[QODLink]
Sport
Togo to appeal 'insulting' ban
Football team to appeal CAF ruling as captain Adebayor rages against 'monstrous' decision.
Last Modified: 01 Feb 2010 15:36 GMT

Adebayor has criticised the decision to ban Togo as 'monstrous' [Reuters]
Togo will fight their suspension from the next two Africa Cup of Nations tournaments after their national football team withdrew from last month's tournament in Angola following an attack on their team bus.

Pascal Bodjona, a Togo government spokesman, reacted angrily to the ruling by the Confederation of African Football (CAF), describing it as 'insulting'.

He added that "Togo will use all available legal means to fight the decision.''

He did not specify what steps Togolese officials would take.

Togo withdrew from Africa's premier football competition after the team bus was attacked by gunmen in the northern enclave of Cabinda.

An assistant coach and a media officer with the Togo team died in the ambush as the team travelled from Pointe Noire, Congo to the Angolan capital by bus for their opening match on January 8, two days before the start of the tournament.

A separatist group claimed responsibility for the attack.

Togo team officials had at the time asked CAF to allow the players to return home for three days of mourning before entering the tournament at a later date. The request was denied.

Adebayor reaction

CAF announced the two-tournament ban on Saturday as well as a $50,000 fine because their government had interfered in football matters.

A furious Togo captain Emmanuel Adebayor called on CAF president Issa Hayatou to resign following the "monstrous" decision to ban Togo.

"Mr Hayatou did serve Africa but today, he must clear off. This decision is monstrous," Adebayor told French sports daily L'Equipe.

"He (Hayatou) is irresponsible. I have the feeling we are not respected."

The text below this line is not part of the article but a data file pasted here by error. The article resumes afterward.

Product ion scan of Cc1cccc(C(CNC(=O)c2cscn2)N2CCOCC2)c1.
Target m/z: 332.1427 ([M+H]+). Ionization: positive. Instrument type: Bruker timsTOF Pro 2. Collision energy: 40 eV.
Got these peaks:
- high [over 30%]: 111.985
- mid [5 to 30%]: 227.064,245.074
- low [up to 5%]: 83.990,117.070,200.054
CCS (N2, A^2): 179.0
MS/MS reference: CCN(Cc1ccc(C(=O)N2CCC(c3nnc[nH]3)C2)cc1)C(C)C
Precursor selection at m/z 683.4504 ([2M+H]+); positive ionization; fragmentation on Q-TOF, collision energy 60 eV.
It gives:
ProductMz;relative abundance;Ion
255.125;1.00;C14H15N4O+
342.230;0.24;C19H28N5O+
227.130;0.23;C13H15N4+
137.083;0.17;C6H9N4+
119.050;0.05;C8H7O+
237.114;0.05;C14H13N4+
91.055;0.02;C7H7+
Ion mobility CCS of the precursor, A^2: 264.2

"They're laughing in everybody's face. (Togo President Faure Gnassingbe) sent us to the (African Cup) to defend the colours of our nation.

"He judged that the threat to our team had not been removed and called us back to the country. We are only ambassadors. We had to go back.''

FROM THE BLOGS
The crime of Togo's punishment
By Paul Rhys
"Two well respected personalities in African football died, our keeper took three bullets. We did not just wake up in the morning and decide to leave the competition," Adebayor said.

"If (Cameroon keeper Idriss Carlos) Kameni was the one having been shot or if it was the Ivory Coast team bus that had been attacked, the Nations Cup would have been cancelled."

The Manchester City striker said the attack, which lasted at least 20 minutes, was still fresh in his memory.

"It is very difficult (to think of football). Since the attack, I have been having nightmare every night," he said.

'Further assault'

However, Togo spokesman Bodjona said on Sunday that it was the players who had asked to return to Togo.

"It was a case of an armed attack and our players requested to be sent home,'' he said.

"The Togo government therefore obliged.''

Hans Mastro, a sports journalist on Togo national radio and TV, said the ban was an inexplicable further assault on the team.

"The CAF decision is like opening fire on an ambulance,'' Mastro said.

"First they hang a sword on Togo like an albatross, now they decapitate or behead our football with a four-year ban.''

Egypt beat Ghana 1-0 in the African Cup final on Sunday.

Source:
Agencies
Topics in this article
People
Country
City
Organisation
Featured on Al Jazeera
As Western stars re-release 1980s charity hit, many Africans say it's a demeaning relic that can do more harm than good.
At least 25 tax collectors have been killed since 2012 in Mogadishu, a city awash in weapons and abject poverty.
Tokyo government claims its homeless population has hit a record low, but analysts - and the homeless - beg to differ.
3D printers can cheaply construct homes and could soon be deployed to help victims of catastrophe rebuild their lives.
Featured
Pro-Russia leaders' election in Ukraine's east shows bloody conflict is far from a peaceful resolution.
Critics challenge Canberra's move to refuse visas for West Africans in Ebola-besieged countries.
A key issue for Hispanics is the estimated 11.3 million immigrants in the US without papers who face deportation.
In 1970, only two mosques existed in the country, but now more than 200 offer sanctuary to Japan's Muslims.
Hundreds of the country's reporters eke out a living by finding news - then burying it for a price.